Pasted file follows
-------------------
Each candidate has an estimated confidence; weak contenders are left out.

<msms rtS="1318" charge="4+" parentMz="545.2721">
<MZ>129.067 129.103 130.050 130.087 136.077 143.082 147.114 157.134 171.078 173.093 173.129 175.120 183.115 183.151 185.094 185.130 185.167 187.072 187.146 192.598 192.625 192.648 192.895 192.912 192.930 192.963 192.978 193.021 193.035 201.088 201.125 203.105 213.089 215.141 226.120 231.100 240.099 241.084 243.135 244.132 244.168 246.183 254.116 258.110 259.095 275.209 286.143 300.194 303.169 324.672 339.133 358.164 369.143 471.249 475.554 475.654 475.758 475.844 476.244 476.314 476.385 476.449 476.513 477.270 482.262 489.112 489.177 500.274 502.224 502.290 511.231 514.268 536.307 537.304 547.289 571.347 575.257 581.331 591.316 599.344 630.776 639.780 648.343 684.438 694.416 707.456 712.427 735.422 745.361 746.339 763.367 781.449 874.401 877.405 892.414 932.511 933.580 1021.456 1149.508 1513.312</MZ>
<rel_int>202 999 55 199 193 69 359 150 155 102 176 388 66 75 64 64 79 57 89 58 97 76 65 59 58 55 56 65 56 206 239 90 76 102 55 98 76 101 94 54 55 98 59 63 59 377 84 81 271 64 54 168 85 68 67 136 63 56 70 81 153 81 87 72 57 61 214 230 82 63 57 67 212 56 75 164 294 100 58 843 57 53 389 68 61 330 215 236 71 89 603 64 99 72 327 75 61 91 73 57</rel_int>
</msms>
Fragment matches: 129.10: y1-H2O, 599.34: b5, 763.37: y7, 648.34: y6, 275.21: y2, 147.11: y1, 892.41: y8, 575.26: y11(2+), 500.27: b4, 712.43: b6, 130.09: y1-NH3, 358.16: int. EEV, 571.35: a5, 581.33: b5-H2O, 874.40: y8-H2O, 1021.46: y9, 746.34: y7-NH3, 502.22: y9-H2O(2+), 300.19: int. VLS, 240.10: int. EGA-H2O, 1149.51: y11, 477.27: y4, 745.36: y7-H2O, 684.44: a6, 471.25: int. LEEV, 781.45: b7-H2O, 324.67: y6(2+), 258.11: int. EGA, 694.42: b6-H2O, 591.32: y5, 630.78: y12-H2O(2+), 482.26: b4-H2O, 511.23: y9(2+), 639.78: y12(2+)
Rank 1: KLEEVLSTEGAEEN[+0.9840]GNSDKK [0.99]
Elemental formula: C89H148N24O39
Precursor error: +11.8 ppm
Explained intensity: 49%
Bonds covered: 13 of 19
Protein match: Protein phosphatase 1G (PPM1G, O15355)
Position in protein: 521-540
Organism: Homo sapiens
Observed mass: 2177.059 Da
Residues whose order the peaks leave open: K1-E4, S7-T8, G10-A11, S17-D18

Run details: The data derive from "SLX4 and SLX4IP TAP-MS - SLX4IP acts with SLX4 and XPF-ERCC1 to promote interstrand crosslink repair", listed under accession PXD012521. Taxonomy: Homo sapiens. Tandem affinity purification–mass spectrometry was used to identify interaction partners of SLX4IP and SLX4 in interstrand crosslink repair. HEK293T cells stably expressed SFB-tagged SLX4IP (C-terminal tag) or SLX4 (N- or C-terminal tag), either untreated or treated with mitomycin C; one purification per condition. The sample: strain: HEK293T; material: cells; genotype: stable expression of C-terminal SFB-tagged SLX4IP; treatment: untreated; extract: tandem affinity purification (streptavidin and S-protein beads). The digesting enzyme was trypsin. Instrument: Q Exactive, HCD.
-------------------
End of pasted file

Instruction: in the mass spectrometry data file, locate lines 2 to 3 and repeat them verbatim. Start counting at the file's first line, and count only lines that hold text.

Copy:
<msms rtS="1318" charge="4+" parentMz="545.2721">
<MZ>129.067 129.103 130.050 130.087 136.077 143.082 147.114 157.134 171.078 173.093 173.129 175.120 183.115 183.151 185.094 185.130 185.167 187.072 187.146 192.598 192.625 192.648 192.895 192.912 192.930 192.963 192.978 193.021 193.035 201.088 201.125 203.105 213.089 215.141 226.120 231.100 240.099 241.084 243.135 244.132 244.168 246.183 254.116 258.110 259.095 275.209 286.143 300.194 303.169 324.672 339.133 358.164 369.143 471.249 475.554 475.654 475.758 475.844 476.244 476.314 476.385 476.449 476.513 477.270 482.262 489.112 489.177 500.274 502.224 502.290 511.231 514.268 536.307 537.304 547.289 571.347 575.257 581.331 591.316 599.344 630.776 639.780 648.343 684.438 694.416 707.456 712.427 735.422 745.361 746.339 763.367 781.449 874.401 877.405 892.414 932.511 933.580 1021.456 1149.508 1513.312</MZ>